Charles E. McClelland came to the Institute in 2010 to continue of his extensive research interests. Since becoming Professor Emeritus (History) at the University of New Mexico (UNM), he served as a Fellow of the Fulbright program and then of the German Alexander-von-Humboldt Foundation in Berlin. He has also been a Fellow of the National Endowment for the Humanities and the (Princeton) Institute for Advanced Study. He was a Visiting Scholar at the IMH from September 1, 2010 - April 30, 2011. During that time he led a series of four advanced seminars on the comparative history of medical professionalization and ethics which was attended by many at the IMH, UTMB, and Galveston. The lectures subsequently became the basis of a recent book, Queen of the Professions (2014).
Having grown up in Galveston, Dr. McClelland went on to earn his bachelor's degree from Princeton and his doctorate from Yale before teaching history at Princeton, the University of Pennsylvania, UNM and the (Humboldt) University of Berlin. He speaks and reads 12 modern languages and has traveled extensively in Latin America, Australasia and Europe.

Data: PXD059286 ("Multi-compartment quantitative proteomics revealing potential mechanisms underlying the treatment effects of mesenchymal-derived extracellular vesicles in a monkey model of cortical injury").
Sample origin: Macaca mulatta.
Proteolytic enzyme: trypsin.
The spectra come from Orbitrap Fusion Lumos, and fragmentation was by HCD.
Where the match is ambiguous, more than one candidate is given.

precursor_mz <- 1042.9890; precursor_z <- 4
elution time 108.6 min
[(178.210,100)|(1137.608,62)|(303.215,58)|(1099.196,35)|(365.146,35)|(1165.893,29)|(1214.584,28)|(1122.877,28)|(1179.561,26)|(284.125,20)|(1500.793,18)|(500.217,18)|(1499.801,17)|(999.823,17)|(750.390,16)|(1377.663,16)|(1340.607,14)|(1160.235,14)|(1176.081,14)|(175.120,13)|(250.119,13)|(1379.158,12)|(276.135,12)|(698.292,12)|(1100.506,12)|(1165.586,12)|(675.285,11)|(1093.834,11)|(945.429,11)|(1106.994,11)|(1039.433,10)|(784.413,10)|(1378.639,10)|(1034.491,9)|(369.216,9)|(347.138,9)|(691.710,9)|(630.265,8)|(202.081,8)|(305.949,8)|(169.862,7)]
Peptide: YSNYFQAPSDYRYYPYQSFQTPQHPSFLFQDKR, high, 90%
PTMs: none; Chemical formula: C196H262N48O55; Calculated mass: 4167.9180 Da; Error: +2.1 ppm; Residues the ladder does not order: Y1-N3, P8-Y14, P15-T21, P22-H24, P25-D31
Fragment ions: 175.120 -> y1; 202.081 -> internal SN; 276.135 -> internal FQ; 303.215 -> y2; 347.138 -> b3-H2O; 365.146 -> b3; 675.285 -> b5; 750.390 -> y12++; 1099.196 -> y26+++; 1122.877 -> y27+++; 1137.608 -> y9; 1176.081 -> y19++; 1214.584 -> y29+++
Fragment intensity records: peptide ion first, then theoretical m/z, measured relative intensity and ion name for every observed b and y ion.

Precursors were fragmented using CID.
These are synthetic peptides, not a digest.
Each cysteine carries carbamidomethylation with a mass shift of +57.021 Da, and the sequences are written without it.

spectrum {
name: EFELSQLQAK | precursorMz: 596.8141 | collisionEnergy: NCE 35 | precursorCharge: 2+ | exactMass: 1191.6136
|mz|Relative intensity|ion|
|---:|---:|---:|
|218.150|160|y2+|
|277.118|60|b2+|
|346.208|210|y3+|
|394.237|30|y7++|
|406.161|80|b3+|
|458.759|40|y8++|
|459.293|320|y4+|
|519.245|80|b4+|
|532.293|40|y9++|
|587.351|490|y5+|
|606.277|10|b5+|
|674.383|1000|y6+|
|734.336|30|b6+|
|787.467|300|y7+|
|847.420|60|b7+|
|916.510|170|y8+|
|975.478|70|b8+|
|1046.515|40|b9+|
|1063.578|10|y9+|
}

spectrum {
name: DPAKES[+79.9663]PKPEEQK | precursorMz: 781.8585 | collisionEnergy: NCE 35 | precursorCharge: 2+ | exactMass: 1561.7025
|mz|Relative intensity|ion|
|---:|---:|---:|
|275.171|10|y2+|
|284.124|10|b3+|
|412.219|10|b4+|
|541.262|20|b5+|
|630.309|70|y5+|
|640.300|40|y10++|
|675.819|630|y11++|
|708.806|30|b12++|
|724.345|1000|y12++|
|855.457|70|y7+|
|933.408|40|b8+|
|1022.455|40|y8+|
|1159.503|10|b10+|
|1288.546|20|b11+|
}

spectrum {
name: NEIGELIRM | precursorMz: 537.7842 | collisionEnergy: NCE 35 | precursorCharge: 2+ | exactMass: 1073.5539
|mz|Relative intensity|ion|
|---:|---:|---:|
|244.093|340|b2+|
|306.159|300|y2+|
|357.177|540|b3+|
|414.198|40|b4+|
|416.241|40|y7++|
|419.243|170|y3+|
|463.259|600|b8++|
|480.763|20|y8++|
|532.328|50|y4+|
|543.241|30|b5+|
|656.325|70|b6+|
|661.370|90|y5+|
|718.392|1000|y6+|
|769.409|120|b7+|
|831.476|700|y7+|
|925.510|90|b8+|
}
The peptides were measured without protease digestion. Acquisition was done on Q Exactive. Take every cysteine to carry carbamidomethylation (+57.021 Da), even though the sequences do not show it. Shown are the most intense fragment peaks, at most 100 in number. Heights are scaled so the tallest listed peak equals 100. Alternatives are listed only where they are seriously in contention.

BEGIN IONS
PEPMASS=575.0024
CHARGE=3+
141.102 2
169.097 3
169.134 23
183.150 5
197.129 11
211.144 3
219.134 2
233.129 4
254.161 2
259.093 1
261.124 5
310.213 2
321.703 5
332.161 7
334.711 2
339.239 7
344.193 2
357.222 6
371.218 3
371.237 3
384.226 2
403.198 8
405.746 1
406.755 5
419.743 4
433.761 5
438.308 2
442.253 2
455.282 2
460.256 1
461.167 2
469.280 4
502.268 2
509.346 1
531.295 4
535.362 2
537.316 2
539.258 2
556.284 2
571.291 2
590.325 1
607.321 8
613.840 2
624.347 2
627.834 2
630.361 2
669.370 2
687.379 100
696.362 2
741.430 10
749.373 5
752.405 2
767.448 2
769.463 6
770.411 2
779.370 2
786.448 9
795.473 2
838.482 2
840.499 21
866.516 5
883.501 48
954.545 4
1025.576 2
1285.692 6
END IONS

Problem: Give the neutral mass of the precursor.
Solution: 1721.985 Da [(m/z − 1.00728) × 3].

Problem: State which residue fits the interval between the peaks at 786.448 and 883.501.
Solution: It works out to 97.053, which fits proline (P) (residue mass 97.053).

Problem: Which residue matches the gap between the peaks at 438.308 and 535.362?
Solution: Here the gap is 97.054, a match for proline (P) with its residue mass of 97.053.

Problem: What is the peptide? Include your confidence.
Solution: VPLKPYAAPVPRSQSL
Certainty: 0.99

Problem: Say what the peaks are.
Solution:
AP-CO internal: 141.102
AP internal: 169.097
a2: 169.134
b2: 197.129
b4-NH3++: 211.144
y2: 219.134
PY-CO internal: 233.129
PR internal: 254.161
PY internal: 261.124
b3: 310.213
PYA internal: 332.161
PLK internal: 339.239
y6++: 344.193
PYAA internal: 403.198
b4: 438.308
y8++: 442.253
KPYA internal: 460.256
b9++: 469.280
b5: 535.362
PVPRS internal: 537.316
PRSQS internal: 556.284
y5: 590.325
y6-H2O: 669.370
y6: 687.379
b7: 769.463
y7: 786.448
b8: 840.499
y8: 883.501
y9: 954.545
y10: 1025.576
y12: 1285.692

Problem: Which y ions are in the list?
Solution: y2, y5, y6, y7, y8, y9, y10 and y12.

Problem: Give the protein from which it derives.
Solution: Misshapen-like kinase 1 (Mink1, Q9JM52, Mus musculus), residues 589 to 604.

Published by major American and European academic presses and journals, Dr. McClelland's numerous books and articles have often pursued questions about the sociology of knowledge: how do scientists, scholars and other modern professional leaders (including in medicine) know what they claim they know? Much of his work has focused on the rise of “professional” and “expert” knowledge in modern European and North American societies. His books include the (now classic) study of the rise of the modern German university system (a leading model for America), as well as a unique study of the professionalization struggles of German and other European artists in the past two centuries. His contribution to the massive bicentennial history of the University of Berlin, Geschichte der Universität Unter den Linden, 1810 – 2010, appeared along with five companion volumes during 2010-13.
Dr. McClelland is bringing his experience with European universities, medical schools and museums to bear as a member of the task force designing a medical-history museum in UTMB's original (1891) Ashbel Smith Building, “Old Red.”